I write this in response to the guest column “Was justice achieved in George Floyd case?,” May 18), which I very much enjoyed as it presented a position that forces people to think rather than to simply agree or disagree. There is a lot going on in this piece, not the least of which is his conclusion that although the verdict in the Chauvin case was correct, justice was nevertheless not served.
As the columnist, Tommy Druen, observes, “While I believe the correct verdict was pronounced, I am unable to say justice was served in the Chauvin trial. Clearly the wrong was that Floyd no longer walks this earth due to the actions of Chauvin. But there is no way to right that. In this case, justice was not and cannot be served. Wrestle with it as we may, you simply cannot unring a bell.”
Although some readers may interpret his conclusion as resigned, hopeless or even nihilistic, I see it differently.
Druen asks the central question “was justice really achieved?” He rightly argues that the concept of justice amounts to an individual’s own interpretation, invoking Socrates, Plato and Aristotle, pointing out that even their explanations are at variance. As no writings from Socrates have survived, we know his thoughts on justice only through what Plato tells us. Aristotle gives his views in the Nicomachean Ethics and the Politics. Most of our concepts of justice stem from Aristotelian thought, specifically justice as fairness and most importantly that justice consists of proportional reciprocity.
How is proportional reciprocity achieved? Reciprocal fairness would require equality between that those that would have it, and an assumption that proportional punishments truly exist, when in reality neither is the case.
Druen correctly states “Justice does not equate to punishment or revenge.” From this perspective, only restoration to the Floyd family would represent fairness, but in cases of murder this is never obtainable. So we are left with retribution — essentially “punishment and revenge” — concluding that when murder is involved, proportional reciprocity can never be achieved.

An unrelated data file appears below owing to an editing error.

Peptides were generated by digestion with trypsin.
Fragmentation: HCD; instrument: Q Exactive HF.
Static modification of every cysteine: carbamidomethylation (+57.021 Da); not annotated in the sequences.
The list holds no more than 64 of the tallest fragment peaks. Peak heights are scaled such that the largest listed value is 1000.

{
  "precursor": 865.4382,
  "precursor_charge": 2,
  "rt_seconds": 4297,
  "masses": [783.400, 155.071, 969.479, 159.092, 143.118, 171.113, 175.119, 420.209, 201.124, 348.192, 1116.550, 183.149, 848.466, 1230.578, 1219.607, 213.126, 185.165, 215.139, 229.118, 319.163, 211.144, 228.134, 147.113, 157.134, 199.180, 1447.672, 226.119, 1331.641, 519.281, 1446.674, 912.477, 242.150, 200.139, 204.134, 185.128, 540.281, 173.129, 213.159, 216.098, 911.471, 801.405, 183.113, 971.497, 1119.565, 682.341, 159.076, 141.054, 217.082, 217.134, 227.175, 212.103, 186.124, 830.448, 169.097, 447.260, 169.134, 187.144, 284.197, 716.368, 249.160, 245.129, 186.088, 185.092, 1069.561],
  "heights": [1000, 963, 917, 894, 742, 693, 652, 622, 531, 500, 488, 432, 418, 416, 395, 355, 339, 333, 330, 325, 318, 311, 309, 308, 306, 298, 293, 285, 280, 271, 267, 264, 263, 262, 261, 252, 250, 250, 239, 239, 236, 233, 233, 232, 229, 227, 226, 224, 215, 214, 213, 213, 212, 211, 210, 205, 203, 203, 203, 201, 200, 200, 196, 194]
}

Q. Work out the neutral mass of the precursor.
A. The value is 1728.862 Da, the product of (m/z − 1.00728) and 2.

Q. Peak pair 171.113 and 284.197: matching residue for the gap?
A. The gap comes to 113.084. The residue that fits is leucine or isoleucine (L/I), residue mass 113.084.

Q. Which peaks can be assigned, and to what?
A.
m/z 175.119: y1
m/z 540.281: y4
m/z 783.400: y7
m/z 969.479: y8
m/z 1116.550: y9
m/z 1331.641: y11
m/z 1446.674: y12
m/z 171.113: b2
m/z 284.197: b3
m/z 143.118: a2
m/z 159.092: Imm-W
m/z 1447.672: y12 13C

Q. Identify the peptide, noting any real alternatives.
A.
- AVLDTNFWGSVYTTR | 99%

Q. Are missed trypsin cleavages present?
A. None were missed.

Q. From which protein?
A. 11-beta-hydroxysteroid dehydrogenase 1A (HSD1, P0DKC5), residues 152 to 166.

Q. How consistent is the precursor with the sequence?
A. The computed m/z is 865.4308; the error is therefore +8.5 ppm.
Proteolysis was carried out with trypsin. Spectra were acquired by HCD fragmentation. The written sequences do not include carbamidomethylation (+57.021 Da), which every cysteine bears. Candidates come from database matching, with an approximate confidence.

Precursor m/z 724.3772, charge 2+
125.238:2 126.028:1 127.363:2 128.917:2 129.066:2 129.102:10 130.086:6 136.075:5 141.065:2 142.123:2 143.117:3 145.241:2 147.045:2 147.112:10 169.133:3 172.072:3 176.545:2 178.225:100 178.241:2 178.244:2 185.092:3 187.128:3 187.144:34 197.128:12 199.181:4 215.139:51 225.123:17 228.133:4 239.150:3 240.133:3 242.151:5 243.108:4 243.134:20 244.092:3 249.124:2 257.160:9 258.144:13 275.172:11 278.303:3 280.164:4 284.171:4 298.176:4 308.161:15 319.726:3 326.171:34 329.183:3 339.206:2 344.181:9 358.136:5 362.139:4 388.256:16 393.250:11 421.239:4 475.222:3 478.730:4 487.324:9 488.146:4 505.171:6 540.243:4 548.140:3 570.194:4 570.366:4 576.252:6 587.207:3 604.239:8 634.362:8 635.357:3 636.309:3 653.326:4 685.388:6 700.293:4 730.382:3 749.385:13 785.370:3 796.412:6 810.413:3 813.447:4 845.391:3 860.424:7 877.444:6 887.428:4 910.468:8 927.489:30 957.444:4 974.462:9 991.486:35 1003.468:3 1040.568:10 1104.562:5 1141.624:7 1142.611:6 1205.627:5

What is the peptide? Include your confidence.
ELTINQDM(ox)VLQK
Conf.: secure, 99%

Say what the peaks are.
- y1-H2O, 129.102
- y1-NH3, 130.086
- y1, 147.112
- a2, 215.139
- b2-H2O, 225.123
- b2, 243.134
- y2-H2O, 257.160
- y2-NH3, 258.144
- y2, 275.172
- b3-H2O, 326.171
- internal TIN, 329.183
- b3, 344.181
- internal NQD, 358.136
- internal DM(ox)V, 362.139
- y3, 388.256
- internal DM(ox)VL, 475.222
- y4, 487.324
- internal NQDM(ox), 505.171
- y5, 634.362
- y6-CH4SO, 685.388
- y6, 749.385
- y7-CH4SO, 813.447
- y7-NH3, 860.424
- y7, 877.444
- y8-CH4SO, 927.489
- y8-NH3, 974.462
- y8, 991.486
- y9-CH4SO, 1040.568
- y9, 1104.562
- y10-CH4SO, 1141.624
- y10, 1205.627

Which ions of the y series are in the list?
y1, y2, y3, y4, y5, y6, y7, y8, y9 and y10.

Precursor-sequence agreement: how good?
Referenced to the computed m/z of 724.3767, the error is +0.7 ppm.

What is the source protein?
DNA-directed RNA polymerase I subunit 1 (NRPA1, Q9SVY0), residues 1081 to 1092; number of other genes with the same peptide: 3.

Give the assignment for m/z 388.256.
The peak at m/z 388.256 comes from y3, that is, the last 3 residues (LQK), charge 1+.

Druen correctly draws a distinction between justice, law and morality, reasoning that “I do not believe justice comes from law — laws do not ensure justice. After all, there can be and often are laws that proclaim legality, yet not morality.” In this claim he introduces a critical new term, “morality,” being the extent to which an action is determined to be right or wrong. Morality defines fairness. Druen says “I believe justice is when measures are taken to restore to right what has been wronged.” But how is rightness or wrongness determined? If justice, seeking proportional reciprocity, implies fairness and fairness presupposes morality, then shouldn’t we really be asking “what is morality?”
At the meta-ethical level it can be argued that whatever most of us think morality might be in fact does not even exist. Morality has no mass, extension, form, number, charge or spin. Events happen in the world, their goodness or badness merely labels that we assign based upon our culture and traditions. For example, I see Chauvin’s knee on Floyd’s neck and I hear Floyd’s desperate pleas, but I cannot physically see the “wrongness” of it. By extension, one could argue that if morality does not exist, neither can justice, as justice presupposes fairness, while fairness presupposes morality.
Ideas of right, wrong, just and fair are reasoned subjectively, and can only be determined by us individually. A fair punishment for Chauvin’s actions does not exist. Neither does proportional compensation for Floyd’s family. Chauvin’s actions robbed us of any possibility of fairness.
Reality is more complicated than Leviticus 24:19 — a death for a death serves only death, improving nothing. This is why Druen’s bell cannot be unrung. But perhaps its ringing can at least be constructive if it reminds us that what matters most is how we treat each other, because when it’s all said and done, each other is all we have.
Morality comes from inside each of us. We are what we do. Our choices determine our acts, and our acts become our morals. Chauvin’s act determined his morality, and 12 jurors understood that. We can only do what we can, and I respectfully disagree with Druen’s position that justice was not served.
Given the limited options and inadequate framework of fairness that Chauvin left us to work with, although justice may not have been achieved, it was in fact served.
Jeffrey Laird is a philosopher and retired cartographer. He grew up in Washington, D.C., and has lived in Frankfort since 1991. He can be emailed at firstname.lastname@example.org